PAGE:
However the advent of 9/11 changed the USA’s financial system with global implications. As a result, financial institutions across the globe were required to introduce additional stringent checks and allow more access to regulators or face sanctions and cutting-off from the global financial system. The developments took shape for better with even Swiss authorities agreeing to provide details of and handing over the proven money-laundered accounts and otherwise illegal funds deposited in their banks and other financial institutions. These developments did dent the flow of funds routed for terror-related activities. In developed countries with document economies, the intelligence agencies were able to wither off major terrorist plots due to the same. Why some countries like Pakistan did not opt to take advantage of these developments and get back their monies illegally stashed overseas warrants an entire write-up.

However, despite the newer laws introduced in the last decade or so most of Pakistan’s economy remains undocumented and hence outside the realms of these processes. Cash transactions and donations still form the bulk of the black-economy. More sophisticated operations utilize front companies/businesses and chains of accounts to route funds in a manner to make them very difficult to trace. The pertinent question is what can be done to address this situation particularly in the wake of USA leaving Afghanistan and Pakistan having to face the worst of the American started war being unleashed on its civilians?

Money-laundering usually requires an underlying profitable crime (like drug trafficking, target killins, corruption, market manipulation, fraud, tax evasion, e.t.c.) or a simply desire to contribute towards a non-mainstream or terrorist cause along with the intent to conceal the proceeds of the crime or to further the criminal enterprise. Hence to begin with, formal banking channels and other financial intermediaries should lower their cost of services to ensure the alternate illegitimate channels become less attractive in terms of cost-competitiveness. Government of Pakistan can legislate to make it a requirement like many others upon the financial industry or simply choose to subsidize financial institutions in part or full to ensure they feel less financial burden.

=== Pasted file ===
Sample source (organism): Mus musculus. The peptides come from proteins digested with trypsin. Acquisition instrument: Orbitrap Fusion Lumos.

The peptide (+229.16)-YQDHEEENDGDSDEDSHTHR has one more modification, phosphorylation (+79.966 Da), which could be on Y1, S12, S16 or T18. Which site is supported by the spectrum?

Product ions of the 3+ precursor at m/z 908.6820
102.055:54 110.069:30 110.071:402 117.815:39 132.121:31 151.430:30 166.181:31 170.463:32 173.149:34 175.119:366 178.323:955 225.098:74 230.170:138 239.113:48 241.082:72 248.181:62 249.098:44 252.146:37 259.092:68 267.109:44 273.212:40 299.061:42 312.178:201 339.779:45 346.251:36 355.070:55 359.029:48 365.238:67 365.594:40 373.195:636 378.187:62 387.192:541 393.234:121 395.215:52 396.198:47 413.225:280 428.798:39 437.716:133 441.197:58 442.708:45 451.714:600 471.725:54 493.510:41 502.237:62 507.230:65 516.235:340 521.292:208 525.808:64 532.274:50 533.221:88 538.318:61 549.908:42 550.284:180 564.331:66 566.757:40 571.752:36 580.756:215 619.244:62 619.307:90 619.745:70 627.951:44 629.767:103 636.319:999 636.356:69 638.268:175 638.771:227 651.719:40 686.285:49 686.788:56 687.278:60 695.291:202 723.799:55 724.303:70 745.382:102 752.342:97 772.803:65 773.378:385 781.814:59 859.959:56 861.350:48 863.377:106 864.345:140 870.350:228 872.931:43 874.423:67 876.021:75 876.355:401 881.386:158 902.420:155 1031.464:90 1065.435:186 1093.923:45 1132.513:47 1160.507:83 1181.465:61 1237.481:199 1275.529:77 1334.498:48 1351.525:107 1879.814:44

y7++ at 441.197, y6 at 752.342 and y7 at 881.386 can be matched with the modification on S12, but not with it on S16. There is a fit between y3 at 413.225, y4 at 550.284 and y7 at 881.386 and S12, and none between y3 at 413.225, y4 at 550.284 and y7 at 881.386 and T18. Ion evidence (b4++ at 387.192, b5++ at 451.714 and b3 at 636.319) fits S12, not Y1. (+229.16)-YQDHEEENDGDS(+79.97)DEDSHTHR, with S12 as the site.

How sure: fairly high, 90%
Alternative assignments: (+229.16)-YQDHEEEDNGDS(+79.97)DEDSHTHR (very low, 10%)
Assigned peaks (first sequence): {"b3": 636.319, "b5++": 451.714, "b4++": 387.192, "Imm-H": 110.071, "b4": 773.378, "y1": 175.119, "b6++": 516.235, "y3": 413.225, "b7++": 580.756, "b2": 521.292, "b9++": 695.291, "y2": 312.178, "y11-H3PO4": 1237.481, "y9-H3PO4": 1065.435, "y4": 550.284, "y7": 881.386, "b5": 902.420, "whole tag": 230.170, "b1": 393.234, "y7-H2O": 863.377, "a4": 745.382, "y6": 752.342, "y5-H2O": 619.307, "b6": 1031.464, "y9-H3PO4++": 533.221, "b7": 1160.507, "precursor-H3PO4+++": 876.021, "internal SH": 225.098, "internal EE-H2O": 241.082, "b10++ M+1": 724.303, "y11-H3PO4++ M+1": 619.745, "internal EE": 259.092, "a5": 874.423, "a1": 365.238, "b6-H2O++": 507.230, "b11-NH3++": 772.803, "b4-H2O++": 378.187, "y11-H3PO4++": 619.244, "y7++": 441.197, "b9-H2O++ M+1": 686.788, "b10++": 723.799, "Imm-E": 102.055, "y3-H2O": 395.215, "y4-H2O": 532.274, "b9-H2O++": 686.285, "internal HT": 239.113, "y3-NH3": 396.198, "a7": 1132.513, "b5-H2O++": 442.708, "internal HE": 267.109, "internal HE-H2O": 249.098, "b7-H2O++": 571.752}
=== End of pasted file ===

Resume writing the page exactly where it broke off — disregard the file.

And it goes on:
Moreover this crisis can also be used as an opportunity to run a national drive to convince businesses about and then implement the concept of a documented economy. Any transaction without a proper receipt should be deemed illegal. Receipts should be issued by Government monitoring bodies perhaps by a separate team in FBR to businesses to eradicate the possibility of counterfeit receipts which are never accounted for. Some structural reforms as recommended in my previous write-ups including lower tax rates, improvements in the progressive structure of the tax system as well as widening the tax base would be required to ensure this is achieved.

This time, the backdrop of Peshawar Army School tragedy has made the nation more aware of the issue and it will be more receptive to such measures. However, the lawmakers will need to lead by example if they’re to gain the trust of the business community and ordinary tax-payers. If that is not the case and rather millions are declared as “Qarz-e-Hasna” to their children by top Government officials to avoid tax, the drive will be bound to fail like many before it.

The author is Director of the think-tank “Millat Thinkers’ Forum”. He is a leading economist, chartered financial analyst, qualified accountant and anti-money laundering expert with international exposure who can be reached on Twitter and @OmerZaheerMeer or